Pods, Blooms and Spines
These paintings are influenced by all things natural; the contours of seed pods, leaves, buds, vines, olives, fruits, blooms, and most recently, spines. They are abstractions of organic forms for the most part. I often use the design element of repetition—a play off nature, a habit of technique, and a comment on the incessant nature of living on a daily basis.
More and more, I find myself captivated by the spine, tail, or vertebra. When I was a kid, my dad gave me a fossil of a little lizard tail, and that gentle curve struck me. It was subtle, and utterly lovely in it's simplicity.
I recently learned about a new fossil discovery of the most primitive snake known. Found in Argentina, it indicates that snakes may actually have evolved on land, not in the sea as was previously suspected, and that they had hind legs! Imagine a snake propelling itself forward on its stomach with the help of two back legs. The whole thing made me so curious. When did those legs become useless? When, during the persistent meandering of time, did they no longer become necessary? Did the back legs train the snake to slither?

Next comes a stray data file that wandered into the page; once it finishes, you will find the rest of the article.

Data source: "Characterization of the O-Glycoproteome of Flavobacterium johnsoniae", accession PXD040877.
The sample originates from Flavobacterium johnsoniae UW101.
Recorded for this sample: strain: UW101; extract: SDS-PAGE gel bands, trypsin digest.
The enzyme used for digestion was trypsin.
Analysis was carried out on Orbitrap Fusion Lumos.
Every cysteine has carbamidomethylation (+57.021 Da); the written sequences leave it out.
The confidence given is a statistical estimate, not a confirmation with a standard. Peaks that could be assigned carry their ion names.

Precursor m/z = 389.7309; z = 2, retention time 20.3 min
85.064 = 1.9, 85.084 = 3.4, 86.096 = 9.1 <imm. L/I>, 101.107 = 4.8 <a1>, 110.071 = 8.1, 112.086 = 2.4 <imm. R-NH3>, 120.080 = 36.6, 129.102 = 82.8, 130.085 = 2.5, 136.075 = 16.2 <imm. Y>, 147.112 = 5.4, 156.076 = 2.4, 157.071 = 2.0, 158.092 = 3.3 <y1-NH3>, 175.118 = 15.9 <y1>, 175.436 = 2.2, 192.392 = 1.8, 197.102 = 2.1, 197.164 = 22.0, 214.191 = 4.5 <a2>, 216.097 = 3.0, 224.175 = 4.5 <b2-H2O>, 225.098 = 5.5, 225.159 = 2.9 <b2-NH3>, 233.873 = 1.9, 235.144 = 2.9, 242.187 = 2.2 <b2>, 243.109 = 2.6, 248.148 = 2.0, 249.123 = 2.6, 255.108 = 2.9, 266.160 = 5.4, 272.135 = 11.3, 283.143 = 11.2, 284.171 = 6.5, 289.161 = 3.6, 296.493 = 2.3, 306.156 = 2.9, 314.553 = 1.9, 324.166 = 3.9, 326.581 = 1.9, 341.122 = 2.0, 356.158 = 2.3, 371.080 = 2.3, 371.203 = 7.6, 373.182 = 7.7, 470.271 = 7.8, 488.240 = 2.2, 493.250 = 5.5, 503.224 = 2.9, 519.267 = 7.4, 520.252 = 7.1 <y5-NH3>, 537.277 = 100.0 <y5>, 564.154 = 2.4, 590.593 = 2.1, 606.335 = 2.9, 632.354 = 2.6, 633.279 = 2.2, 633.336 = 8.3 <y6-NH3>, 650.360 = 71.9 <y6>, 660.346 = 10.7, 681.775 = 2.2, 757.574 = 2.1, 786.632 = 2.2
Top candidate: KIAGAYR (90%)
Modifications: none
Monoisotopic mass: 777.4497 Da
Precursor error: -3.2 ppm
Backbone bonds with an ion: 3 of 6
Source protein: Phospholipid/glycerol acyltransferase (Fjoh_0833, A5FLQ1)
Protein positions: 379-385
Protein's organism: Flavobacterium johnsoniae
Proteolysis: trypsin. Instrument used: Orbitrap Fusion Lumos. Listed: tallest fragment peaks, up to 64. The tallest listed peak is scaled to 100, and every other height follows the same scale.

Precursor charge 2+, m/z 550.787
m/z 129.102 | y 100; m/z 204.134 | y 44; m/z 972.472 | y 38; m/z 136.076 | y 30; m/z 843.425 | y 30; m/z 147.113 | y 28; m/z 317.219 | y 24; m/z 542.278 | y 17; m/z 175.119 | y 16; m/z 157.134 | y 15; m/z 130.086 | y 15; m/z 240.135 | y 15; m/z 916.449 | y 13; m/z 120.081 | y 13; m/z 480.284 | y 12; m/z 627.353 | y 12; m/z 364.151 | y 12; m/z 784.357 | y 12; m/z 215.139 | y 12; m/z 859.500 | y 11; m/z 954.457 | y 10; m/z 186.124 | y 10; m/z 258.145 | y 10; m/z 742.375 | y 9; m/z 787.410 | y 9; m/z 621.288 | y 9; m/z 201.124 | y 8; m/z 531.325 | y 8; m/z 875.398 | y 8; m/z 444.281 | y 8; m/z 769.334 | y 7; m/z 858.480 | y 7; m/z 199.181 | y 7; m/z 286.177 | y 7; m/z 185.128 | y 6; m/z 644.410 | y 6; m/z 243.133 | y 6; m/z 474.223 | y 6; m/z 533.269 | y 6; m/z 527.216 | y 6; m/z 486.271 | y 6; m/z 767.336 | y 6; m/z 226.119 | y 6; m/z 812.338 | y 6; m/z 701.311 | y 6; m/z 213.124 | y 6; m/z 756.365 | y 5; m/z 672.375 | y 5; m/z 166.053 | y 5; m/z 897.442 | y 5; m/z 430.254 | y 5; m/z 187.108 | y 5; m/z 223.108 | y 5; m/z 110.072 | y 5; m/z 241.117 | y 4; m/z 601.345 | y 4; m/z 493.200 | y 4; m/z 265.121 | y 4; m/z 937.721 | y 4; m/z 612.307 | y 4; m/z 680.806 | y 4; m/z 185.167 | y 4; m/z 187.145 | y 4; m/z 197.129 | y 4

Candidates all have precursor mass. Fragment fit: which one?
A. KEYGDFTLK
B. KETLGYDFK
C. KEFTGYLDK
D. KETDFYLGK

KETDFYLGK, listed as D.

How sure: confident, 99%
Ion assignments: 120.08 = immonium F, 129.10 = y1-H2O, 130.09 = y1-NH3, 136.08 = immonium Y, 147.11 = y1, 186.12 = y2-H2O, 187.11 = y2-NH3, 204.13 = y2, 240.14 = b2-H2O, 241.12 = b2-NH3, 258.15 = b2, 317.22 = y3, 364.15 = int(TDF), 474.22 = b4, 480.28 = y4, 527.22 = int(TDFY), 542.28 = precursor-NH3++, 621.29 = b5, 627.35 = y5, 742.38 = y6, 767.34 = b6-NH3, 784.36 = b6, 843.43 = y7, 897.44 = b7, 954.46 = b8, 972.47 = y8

In any case, these 'spines' have captured me, and I've been painting them and their relationships to one another in my work. They of course co-mingle with the olives, vines, blooms and seed pods.